Annual Goal Planning: 7 Steps to Begin Your Goal Year

Goal Planning

As I’ve shared in a previous post I deviate from what is typical when it comes to planning my goals.  Similar to how companies and organizations will set a different fiscal year, I set a different “Goal Year” (February 1st – January 31st).  This weekend I’m getting to see the fruition of 4 goals that I set at least a year ago.

That means it’s time to celebrate!

It also means that it is time to work through my process to write new goals. Every year I work through this process as I prepare to get off the ground quickly in my new Goal Year.

1. Examine the previous year’s goals

In January I look back at what I accomplished (and didn’t accomplish) in the previous goal year.  As I’ve gotten better at goal writing and planning I get to see a lot of successes.  This wasn’t the case for the first several years where I would frequently bite off more than I could chew.

At this time of year I look back on my list of goals and the sub-goals I set to get there.  Where I accomplished the goal I want to understand why.  When I failed to achieve the goal I want to see where I tripped up in planning.

It is more fun to look at success, but the most important part of this exercise is to understand what caused you to fall short.  Were there unaccounted for obstacles? Should the goal be a more long range goal than an annual one? Hold yourself accountable and ask why you missed the mark.

2. Look at long range goals (3, 5 and 10 years out)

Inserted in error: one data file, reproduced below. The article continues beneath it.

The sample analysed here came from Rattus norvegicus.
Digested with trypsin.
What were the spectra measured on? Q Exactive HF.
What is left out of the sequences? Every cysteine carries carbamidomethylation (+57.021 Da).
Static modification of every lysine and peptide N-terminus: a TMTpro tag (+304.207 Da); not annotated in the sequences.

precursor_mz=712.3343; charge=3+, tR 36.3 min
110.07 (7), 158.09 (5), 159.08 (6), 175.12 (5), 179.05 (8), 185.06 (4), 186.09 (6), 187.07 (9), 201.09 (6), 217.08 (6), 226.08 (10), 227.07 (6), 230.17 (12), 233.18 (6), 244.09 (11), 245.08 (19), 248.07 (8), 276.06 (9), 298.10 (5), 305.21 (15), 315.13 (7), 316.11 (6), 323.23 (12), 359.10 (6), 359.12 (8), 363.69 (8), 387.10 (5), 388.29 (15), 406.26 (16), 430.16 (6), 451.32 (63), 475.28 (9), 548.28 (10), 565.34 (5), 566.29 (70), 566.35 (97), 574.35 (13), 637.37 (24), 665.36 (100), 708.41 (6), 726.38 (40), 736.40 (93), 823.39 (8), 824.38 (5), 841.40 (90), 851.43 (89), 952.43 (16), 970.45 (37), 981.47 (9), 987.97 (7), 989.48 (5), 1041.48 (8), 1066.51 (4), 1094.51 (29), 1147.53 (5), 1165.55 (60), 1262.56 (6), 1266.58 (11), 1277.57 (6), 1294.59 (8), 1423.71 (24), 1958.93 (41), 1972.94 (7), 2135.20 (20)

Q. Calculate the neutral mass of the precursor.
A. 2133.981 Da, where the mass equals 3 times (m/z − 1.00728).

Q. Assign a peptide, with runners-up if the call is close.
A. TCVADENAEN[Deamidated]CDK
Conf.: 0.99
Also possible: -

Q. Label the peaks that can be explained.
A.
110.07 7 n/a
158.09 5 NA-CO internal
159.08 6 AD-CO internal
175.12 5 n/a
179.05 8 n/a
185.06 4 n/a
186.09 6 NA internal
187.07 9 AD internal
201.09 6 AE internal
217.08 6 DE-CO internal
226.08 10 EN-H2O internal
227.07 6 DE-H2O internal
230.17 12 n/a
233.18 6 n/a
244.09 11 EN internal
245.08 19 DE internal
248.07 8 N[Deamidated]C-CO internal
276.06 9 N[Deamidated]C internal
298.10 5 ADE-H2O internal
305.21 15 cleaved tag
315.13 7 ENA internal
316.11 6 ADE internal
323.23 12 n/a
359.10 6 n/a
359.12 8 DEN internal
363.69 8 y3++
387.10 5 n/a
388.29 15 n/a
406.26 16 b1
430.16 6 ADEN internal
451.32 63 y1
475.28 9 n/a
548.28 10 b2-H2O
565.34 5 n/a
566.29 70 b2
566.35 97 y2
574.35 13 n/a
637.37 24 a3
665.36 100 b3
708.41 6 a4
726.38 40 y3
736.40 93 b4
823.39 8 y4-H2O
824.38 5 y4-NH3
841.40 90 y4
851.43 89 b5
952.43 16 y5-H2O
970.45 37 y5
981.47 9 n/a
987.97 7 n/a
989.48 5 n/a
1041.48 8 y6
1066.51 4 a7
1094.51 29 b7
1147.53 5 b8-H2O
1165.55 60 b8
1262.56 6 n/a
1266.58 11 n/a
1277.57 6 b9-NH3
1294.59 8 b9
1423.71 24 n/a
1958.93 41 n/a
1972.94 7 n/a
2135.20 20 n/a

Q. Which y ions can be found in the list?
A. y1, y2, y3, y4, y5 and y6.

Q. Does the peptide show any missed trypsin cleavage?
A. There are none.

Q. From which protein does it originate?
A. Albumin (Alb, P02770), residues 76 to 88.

Your annual goals should align with longer term goals.  In 2016 I completed my doctorate.  That was the completion of a 3 year goal when I started coursework in 2013.  My goals for that doctorate were annualized (i.e. get an ‘A’ in this seminar or write chapter one of my dissertation).  Each of those annualized goals led towards the completion of the doctorate in 2016, but graduation wasn’t the goal for 2013, 2014 or 2015.

3. Consider my contexts

This is something I got from Tim Challies in his book Do More Better.  Everyone has different roles like husband, father, leader, or student.  When writing goals you need to think about accomplishing goals in terms of your context.  I have 5 contexts that I work within:

  • Personal – Typically spiritual and fitness goals.
  • Family – These are things like leading devotions for our kids, financial goals, and have regular date nights with my wife.
  • Church – I lead a church and every year I set a couple big goals for CityView Church.
  • Business – I consult, coach, and speak a little.  I write goals to help keep me on track in these areas.
  • Student – Leaders are learners and this is where I examine how I’m learning whether it is a book list, certification to acquire, or language to learn.

4. Brainstorm where I want to be in a year

This is the fun part.  Ask yourself where you want to be at this time next year.  I LOVE WHITEBOARDS.  I get alone in my office and I write all over my two large whiteboards.  I think about dreams I have.  Everything that comes to mind goes on the board.  Like my second grade teacher told me, “there aren’t bad ideas in brainstorming.”

5. Analyze patterns in the brainstorming

While brainstorming patterns begin to emerge.  Group similar items together. Ask yourself how the items relate to each other. Frequently, during this step I find sub goals that will lead to a larger goal.

6. Decide on no more than 2 annual goals per context.

Too many goals and you’ll quit. Too few and you won’t be challenged.  Typically, when coaching people in goal development the issue isn’t too few goals, but too many. This is my favorite phrase – focus is your friend.  You can achieve a lot in a year… if you focus.
This is my process and it certainly isn’t perfect. I’d love to hear your thoughts or critiques. Do you have a process? What elements matter to you?

 

Please note: I reserve the right to delete comments that are offensive or off-topic.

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